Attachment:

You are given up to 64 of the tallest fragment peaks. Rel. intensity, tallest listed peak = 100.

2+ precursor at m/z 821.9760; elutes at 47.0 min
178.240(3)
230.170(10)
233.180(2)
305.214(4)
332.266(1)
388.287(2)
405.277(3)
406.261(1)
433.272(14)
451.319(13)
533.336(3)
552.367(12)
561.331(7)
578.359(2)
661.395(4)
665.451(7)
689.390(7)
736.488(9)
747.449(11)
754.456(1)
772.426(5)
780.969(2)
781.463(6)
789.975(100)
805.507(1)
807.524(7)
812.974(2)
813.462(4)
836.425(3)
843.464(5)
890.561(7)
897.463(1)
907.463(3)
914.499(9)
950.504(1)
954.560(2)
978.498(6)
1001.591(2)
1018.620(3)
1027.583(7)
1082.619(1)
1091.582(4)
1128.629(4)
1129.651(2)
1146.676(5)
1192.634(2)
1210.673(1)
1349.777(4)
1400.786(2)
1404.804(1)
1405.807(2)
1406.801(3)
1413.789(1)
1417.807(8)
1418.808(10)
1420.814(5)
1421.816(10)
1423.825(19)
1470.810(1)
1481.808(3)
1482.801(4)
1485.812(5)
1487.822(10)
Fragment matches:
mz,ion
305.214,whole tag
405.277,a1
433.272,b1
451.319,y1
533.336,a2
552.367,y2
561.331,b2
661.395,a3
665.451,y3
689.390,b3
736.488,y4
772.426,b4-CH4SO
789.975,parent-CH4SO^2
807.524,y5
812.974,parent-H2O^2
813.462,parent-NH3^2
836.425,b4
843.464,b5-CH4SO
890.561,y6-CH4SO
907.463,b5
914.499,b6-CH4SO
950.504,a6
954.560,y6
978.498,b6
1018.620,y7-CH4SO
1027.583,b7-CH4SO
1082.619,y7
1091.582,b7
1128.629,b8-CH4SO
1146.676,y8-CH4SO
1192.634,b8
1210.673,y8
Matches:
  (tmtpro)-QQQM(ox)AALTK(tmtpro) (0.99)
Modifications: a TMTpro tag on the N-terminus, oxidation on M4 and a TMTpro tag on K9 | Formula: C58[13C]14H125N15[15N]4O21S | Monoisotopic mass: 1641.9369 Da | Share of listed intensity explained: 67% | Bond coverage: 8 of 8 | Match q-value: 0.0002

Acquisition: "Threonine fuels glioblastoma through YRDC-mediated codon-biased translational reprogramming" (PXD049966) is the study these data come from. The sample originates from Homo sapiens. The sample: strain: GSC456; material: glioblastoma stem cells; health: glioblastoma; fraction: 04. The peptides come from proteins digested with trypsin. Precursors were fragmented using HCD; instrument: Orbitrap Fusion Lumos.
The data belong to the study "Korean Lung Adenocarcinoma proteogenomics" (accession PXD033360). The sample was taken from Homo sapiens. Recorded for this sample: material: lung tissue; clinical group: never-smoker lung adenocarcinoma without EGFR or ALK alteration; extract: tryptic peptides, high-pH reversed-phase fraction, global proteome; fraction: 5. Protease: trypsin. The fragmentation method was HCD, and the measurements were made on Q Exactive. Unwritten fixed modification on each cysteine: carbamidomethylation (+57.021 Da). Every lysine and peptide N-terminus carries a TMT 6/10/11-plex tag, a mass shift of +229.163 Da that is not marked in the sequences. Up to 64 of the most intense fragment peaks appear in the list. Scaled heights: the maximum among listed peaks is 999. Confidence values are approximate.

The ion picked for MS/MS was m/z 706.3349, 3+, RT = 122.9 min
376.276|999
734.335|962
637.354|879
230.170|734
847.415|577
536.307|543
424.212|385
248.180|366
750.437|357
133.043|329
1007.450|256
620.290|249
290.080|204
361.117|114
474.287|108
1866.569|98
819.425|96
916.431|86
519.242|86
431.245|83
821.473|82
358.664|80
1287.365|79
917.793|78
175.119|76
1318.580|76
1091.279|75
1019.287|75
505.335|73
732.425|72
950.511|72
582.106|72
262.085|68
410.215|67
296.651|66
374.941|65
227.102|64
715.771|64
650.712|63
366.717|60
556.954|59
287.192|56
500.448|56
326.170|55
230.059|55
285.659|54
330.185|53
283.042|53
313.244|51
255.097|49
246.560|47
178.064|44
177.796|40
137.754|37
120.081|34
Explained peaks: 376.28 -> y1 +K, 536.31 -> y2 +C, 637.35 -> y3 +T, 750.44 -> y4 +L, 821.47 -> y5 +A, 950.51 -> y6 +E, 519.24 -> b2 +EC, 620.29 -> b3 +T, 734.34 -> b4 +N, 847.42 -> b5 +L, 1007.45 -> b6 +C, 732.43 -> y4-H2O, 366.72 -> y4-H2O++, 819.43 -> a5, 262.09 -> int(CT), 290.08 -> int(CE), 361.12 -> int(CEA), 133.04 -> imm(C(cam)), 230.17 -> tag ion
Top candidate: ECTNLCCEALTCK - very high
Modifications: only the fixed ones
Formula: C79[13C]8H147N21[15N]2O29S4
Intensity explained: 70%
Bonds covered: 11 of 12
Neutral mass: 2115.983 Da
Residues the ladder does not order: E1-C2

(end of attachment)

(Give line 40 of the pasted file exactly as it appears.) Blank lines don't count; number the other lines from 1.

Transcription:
1001.591(2)